Check them out at http./wvwvoyager-
co.com/gg/.
If you're into the Gorilla Girls poli-
tics and want to pick up a schmidgen of
art history, then this book, sprinkled
with self-references, is for you. It seems
that they could have focused more on
what these women did then what they
didn't. Like the muse or Shakespeare's
sonnet "So long lives this/ and this
gives life to thee," the women they've
chosen to highlight are being used for
another purpose.
- Cara Spindler

'Curse' continues 'Island' legacy;
'Casino' proves a lucky gamble

a

Curse of Monkey Island
LucasArts
Win '95 CD Rom
LucasArts has finally unveiled the third
addition to the Monkey Island trilogy, "The
Curse Of Monkey Island," continuing the saga
of the classic game, "The Secret of Monkey
Island."
The game itself is superior to its predecessors in
both graphics, gameplay and sound quality, but
remains the same in its dry whimsical humor.
"Curse" also brings back some familiar characters
such as the Voodoo Lady, Elaine Marley and the
unfortunately named, hero/pirate wannabe
Guybrush Threepwood.
The plot to "Curse" centers around
Threepwood freeing his love interest Elaine
Marley from an evil curse put upon her by the
undead pirate LeChuck. In order to do this,
Guybrush must escape Plunder Island, get a ship
and a crew and set off for Blood Island to free
Elaine from the curse.
Along the way, Guybrush encounters the three-
man barbershop quartet from the "Barbary Coast"
barber shop, a pirate theatre agent and a talking
skull named Murray.
The game itself is entertaining and the humor is
great for a player of any age. The puzzles require a
lot of thought, though, which might turn away
younger players.
This challenge is a staple ingredient for
LucasArts games, and "Curse" wouldn't be corn-
plete without it. In comparison to other
LucasArts games. "Curse" easily holds its own,
and the LucasArts dedication to quality is readi-
ly apparent. With its challenge, humor and over-
all entertainment factor, "Curse" is a game that
would be a welcome addition to any collection of
PC games, just like the first two editions of this
trilogy.
-Seve Paruszkiewicz

Hoyle Casino
Sierra
Windows 3.1/'95 CD-ROM
For all it gives you, 30 bucks is not a lot to pay
for "Hoyle Casino." If you always wanted to learn
about the games in the casino and the main ver-
sions of poker. "Hoyle" is a great instructor.
The box boasts chore than 50 variations of casi-
no games. Most of those variations are slot
machines, and there's also the Sultan, a mechanical
genie who will tell your future if you can
roll a nickel into his
mouth.
The game also offers
black jack, craps,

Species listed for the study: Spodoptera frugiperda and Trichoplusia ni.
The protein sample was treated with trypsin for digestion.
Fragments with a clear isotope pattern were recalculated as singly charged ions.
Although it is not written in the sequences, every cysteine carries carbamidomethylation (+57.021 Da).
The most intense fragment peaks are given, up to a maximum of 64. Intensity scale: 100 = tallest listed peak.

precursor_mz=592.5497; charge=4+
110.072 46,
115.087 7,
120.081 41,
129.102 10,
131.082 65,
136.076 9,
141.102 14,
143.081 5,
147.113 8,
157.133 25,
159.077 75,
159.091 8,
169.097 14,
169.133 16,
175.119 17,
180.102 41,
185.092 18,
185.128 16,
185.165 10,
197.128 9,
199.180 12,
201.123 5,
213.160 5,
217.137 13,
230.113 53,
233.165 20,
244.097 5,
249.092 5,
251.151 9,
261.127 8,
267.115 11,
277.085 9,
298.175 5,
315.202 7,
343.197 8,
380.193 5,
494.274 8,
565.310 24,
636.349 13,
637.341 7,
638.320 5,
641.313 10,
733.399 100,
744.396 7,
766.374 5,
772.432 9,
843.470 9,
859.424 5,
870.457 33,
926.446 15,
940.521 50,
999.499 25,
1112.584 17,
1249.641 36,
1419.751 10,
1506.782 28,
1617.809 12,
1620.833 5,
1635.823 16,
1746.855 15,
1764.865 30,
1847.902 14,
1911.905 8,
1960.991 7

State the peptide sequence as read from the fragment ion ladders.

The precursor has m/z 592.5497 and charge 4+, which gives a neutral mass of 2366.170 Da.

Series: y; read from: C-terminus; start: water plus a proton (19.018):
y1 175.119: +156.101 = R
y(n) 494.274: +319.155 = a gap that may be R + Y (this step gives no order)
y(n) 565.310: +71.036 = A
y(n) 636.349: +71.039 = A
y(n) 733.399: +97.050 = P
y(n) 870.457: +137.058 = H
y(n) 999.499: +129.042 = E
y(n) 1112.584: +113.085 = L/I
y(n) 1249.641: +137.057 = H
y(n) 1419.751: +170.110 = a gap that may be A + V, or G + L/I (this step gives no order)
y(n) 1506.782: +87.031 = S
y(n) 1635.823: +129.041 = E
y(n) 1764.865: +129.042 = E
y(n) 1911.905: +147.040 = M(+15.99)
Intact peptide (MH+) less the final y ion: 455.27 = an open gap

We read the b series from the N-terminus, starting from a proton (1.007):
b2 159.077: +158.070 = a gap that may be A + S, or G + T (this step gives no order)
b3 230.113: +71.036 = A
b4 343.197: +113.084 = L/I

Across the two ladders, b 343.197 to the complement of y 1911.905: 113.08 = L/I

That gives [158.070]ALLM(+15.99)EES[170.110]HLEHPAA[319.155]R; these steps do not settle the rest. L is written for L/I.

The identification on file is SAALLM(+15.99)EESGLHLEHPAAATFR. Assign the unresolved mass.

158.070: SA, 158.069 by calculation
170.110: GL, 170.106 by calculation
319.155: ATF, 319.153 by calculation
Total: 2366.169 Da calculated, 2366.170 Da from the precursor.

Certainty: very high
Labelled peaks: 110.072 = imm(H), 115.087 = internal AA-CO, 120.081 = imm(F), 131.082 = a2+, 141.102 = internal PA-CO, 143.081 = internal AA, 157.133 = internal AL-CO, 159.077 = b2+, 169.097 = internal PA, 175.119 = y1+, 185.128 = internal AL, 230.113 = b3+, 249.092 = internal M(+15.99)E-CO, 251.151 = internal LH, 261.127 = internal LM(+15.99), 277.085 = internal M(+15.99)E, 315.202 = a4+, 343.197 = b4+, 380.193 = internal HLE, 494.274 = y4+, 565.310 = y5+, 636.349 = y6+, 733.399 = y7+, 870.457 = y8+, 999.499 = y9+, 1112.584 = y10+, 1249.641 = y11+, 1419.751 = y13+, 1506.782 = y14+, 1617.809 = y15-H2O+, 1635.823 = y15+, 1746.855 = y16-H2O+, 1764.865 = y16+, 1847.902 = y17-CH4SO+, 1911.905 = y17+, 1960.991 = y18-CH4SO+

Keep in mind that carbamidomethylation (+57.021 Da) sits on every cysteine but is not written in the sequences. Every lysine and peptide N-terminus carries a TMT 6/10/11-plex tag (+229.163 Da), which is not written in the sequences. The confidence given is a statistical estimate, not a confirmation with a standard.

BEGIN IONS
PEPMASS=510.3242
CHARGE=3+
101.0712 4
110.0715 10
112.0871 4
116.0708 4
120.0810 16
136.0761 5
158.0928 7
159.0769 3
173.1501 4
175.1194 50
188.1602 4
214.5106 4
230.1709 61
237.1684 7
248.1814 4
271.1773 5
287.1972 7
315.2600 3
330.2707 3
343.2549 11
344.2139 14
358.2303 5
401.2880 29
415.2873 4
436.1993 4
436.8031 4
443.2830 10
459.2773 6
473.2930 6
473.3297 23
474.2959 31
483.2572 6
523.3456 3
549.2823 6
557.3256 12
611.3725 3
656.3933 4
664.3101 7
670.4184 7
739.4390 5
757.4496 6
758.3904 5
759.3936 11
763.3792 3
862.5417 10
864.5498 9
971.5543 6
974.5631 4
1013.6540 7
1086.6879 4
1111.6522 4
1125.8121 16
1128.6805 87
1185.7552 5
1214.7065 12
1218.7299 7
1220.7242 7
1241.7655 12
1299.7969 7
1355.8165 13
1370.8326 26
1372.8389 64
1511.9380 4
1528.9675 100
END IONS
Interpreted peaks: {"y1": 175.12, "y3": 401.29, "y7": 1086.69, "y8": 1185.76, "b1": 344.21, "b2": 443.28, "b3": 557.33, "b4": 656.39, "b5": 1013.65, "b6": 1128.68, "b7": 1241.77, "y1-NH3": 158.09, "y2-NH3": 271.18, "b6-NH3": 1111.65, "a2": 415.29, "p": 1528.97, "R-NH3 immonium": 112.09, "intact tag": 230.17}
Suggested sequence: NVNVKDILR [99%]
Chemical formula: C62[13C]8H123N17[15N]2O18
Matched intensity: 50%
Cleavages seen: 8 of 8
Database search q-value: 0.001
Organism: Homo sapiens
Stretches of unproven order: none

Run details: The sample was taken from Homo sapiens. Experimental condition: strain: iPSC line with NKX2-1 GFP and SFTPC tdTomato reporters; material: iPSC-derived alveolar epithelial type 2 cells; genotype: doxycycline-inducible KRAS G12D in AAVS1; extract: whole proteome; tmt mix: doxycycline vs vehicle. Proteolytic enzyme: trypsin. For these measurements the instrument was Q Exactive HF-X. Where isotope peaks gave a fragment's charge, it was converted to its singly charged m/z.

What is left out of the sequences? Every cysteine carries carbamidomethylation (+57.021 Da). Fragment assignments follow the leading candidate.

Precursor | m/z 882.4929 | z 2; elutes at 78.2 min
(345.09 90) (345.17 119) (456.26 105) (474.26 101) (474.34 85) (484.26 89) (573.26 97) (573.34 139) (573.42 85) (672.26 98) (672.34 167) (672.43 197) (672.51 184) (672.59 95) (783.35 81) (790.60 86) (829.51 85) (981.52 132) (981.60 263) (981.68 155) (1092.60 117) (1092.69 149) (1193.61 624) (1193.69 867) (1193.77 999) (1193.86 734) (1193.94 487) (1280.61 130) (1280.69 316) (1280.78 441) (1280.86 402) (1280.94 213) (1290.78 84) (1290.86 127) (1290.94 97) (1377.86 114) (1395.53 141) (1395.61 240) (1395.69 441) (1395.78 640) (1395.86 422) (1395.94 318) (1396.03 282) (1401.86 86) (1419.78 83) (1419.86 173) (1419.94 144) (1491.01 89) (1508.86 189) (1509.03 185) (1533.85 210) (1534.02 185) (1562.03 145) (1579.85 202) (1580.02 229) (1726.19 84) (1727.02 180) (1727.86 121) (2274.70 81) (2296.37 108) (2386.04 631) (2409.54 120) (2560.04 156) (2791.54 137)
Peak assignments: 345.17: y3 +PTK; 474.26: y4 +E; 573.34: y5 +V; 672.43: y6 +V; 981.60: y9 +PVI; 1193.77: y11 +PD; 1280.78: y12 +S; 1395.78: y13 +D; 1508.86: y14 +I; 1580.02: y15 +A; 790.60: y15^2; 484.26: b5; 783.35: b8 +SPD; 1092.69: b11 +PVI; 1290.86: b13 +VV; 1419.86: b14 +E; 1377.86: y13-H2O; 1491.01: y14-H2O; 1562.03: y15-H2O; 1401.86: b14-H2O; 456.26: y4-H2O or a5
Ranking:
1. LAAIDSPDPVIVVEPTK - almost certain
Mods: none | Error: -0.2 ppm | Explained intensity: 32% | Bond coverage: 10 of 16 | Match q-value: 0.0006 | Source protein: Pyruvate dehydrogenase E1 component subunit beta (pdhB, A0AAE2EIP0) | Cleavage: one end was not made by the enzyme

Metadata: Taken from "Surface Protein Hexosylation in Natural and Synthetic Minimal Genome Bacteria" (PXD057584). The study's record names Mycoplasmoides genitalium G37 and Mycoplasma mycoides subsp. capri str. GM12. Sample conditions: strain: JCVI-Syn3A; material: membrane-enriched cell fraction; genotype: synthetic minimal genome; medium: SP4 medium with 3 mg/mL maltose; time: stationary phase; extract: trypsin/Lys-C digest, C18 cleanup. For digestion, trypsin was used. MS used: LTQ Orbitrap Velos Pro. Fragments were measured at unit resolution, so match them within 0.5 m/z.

roulette and four ver-
sions of poker. U
Contestants can play .
using Atlantic City orr
Las Vegas rules.
Contestants can also play .
via the Internet, though
not for real money (though
this might be good practice for
those places on the Internet where
money is the high stake).
When the dice don't buy daddy a new pair of
shoes, the player can visit the ATM machine for
more money, if you're broke, then you can take a
loan from either Earl's Cash-O-Rama, Lucky
Leon's Loans and Prosthetics or the Provoloni
Brothers. They'll give $5,000 to anyone once, even
if he has already borrowed money from one of their
competitors.
On a side note, Earl sounds exactly like
Thurston Howell Ill from "Gilligan's Island." If
you're really down on your luck, you can always
begin a new player. male or female.
If you think who you're playing against is affect-
ing your game, you can also change who's sitting at
to play against, each with their own style of play-

puter provides seven distinct characters to play
against, each with their own style of playing and
tells, nervous habits that give them away. The per-
sonalities include the Hollywood stereotypes of
poker players - from the James Bond clone to the
country maverick to the blonde femme fatale. Each
one also has his own set of comments as well, such
as "I'm dropping this hand like a bad habit." But
those get old pretty fast. Thankfully, you can
increase the speed of the game play and vary the
other characters attitudes to shut them up.
My version also came with "Friday Night Poker,"
which just has a few difTerences from the "Hoyle
CAlsino" poker. You can change the sur-
face of the table from red or green
.: % felt to a kitchen tabletop ora ware-
house. "Friday Night Poker"
includes an additional
computer character from
1A which to choose.
Straight from the
infamous paintings of
~+.dogs playing poker
comes the card-playing
}? 3 bulldog, T-bone, chew-
ing, not literally, on a
stogic. He (or she, for
all we know) was a nice
touch.
Still, some of the features
in "Hoyle Casino" are superfluous.
You can walk through the casino, but it's much easi-
er to use your cursor and point to the windows com-
mands at the top of the screen. We are not sure what
the Sultan is about and for the most part, the charac-
ters' comments interrupt the game. The virtual slot
machines aren't so great either. After clicking at the
coin insertion slot for three times and then clicking
the lever, the poker game is far more exciting.
But, "Hoyle Casino" allows you to play what you
want and how you want. It's not the best video
game ever, but for the variety of choice and games
it gives you, it's a sure bet.
- Michael Galloway

6